2. Ministry of Defense and National Service (MODANS)

Although a MODANS permit is free of charge, a military officer will be assigned to accompany your tour and act as an observer. Sounds intimidating hey? Well, contrary to any preconceived notions, these officers often play a supportive role, offering guidance on safety protocols and helping to mitigate potential risks. Their presence is aimed at fostering a secure environment for drone users and the general public, rather than impeding the creative or recreational aspects of drone use. Many of our clients find that these officers are quite friendly and approachable. You will be required to pay the officer's per diem and cover all his travel expenses during the tour though.


3. Film Permit

A film permit is fairly easy to acquire compared to the other permits above. Foreigners can apply for one directly. The most important thing to note when applying for a film permit is the time frame. It costs $1,000 for a permit if you apply more than a month before arrival. However, if you apply within one month of your arrival you will be required to pay a fast-track fee of $3,000. See the FILM PRODUCTION PERMIT APPLICATION FOR FOREIGNERS form for more information about fees and requirements for obtaining a film permit.


Sounds complicated right? Especially if you just want to bring your tiny drone on holiday and get some cool aerial shots of your experience to post on Instagram. We now take you back to the “50-drones-in-the-air” scenario we mentioned in the beginning. While obtaining permits for flying drones within Tanzania's national parks may appear complex and potentially excessive, the stringent process serves a crucial purpose: to ensure that only individuals with genuine and responsible intentions can operate drones in these pristine environments. The complexity of the permitting system acts as a filter, preventing an influx of drones that could disturb the natural habitats of wildlife and compromise the overall visitor experience. By imposing hurdles in the permit acquisition process, authorities aim to maintain the sanctity of the parks and protect both the fauna and the privacy of fellow tourists. This careful screening helps strike a balance between enabling drone use for legitimate purposes, such as conservation efforts or non-intrusive photography and filming, while avoiding the adverse impact of widespread and unregulated drone activity within these ecologically sensitive areas.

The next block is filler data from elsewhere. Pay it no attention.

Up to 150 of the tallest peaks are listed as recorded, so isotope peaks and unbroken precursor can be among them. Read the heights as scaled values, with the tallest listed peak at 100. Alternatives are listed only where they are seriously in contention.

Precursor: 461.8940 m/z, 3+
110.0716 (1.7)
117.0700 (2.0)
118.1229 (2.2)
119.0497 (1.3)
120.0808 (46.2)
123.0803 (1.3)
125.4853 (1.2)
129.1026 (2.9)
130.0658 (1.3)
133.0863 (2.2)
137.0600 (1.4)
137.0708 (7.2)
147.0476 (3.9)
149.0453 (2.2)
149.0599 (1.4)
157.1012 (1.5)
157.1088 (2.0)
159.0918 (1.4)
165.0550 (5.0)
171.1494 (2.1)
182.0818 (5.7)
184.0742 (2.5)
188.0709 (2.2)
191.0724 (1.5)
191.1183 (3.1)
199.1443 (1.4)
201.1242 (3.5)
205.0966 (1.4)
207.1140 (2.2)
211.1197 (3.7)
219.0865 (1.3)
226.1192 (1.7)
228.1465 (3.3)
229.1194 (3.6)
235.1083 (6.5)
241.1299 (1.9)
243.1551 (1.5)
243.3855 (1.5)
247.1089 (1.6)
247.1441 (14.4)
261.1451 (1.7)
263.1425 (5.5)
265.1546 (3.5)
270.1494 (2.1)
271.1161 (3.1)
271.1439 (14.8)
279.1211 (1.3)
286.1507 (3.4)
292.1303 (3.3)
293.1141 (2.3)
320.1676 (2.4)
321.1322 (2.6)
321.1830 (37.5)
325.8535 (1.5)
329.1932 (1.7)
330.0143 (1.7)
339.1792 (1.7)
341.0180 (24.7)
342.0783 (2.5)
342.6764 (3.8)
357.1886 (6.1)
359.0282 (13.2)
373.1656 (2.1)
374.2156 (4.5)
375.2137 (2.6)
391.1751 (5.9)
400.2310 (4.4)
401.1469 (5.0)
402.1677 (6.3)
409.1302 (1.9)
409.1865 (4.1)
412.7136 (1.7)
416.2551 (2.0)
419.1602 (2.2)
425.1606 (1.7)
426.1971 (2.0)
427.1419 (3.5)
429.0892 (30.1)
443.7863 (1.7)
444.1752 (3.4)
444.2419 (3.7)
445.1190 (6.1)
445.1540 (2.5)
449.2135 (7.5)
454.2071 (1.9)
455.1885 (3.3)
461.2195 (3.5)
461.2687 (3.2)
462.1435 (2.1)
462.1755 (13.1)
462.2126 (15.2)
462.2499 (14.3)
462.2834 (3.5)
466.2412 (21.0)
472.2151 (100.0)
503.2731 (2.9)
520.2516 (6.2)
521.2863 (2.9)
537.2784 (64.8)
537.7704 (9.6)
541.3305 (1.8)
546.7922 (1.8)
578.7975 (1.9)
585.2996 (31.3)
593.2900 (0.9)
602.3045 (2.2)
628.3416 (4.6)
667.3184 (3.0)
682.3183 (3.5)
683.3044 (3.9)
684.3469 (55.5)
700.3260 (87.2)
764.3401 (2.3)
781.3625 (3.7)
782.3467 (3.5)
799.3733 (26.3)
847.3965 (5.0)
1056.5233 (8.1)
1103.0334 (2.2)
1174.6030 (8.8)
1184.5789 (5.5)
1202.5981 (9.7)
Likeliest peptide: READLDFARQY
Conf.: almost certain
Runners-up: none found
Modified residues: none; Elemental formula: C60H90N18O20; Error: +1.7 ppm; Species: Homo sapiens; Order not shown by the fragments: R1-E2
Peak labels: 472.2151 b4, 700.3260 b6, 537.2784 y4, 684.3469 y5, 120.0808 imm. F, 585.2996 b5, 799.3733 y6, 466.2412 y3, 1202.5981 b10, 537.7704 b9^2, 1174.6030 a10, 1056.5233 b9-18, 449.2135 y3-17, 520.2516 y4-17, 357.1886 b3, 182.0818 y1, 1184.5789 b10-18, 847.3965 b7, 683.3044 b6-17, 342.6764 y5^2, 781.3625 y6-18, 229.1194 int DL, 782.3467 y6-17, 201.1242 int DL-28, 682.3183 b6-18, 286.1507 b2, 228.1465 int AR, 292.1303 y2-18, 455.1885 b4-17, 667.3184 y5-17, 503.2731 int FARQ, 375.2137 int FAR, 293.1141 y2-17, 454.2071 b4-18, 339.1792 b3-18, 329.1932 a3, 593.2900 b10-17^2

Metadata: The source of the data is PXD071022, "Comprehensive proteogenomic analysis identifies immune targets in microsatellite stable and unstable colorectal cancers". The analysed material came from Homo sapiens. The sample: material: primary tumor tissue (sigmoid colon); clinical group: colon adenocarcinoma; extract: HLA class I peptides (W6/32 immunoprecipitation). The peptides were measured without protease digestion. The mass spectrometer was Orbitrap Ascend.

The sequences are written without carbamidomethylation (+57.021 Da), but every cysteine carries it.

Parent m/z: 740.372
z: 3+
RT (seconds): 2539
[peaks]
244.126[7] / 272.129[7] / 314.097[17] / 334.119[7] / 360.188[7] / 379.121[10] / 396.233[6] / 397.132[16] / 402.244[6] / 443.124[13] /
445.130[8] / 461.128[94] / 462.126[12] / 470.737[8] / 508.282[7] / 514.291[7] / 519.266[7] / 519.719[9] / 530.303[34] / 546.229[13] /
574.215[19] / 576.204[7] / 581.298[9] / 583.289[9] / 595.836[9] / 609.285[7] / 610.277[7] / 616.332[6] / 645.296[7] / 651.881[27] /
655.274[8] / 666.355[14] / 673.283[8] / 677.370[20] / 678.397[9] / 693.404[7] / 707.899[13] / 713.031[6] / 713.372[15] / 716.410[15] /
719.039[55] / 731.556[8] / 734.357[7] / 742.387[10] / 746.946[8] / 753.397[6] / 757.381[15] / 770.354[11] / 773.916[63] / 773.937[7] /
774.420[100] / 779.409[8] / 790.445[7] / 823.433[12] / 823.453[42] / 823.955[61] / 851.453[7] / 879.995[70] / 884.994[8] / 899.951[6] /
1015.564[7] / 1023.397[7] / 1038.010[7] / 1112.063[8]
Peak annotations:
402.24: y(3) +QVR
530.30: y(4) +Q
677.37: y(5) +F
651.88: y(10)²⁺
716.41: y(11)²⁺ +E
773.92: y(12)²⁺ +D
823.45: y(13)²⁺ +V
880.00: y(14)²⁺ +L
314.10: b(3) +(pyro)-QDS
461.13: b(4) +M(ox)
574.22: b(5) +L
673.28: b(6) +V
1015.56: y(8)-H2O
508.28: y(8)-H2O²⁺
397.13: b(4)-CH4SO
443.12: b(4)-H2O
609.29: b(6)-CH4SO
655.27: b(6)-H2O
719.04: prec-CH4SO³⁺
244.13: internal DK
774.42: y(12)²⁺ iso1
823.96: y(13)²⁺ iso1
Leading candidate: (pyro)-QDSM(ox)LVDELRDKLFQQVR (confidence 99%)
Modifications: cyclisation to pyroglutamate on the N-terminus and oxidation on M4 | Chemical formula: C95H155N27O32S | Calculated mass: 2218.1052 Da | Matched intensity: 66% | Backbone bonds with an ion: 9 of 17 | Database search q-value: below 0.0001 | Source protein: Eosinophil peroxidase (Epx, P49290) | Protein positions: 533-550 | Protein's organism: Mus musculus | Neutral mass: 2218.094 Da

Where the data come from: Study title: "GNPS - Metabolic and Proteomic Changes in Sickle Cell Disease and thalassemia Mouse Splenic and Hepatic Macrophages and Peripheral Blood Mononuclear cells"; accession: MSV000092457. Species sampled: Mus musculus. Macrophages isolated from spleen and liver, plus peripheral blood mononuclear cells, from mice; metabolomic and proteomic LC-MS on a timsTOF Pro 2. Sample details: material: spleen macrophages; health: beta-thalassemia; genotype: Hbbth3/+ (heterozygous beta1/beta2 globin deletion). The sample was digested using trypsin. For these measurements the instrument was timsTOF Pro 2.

We hope you found the information on this blog post useful. If you would like to know more about drone use regulations and procedures in Tanzania please feel free to email us at info@noticekilimanjaro.co.tz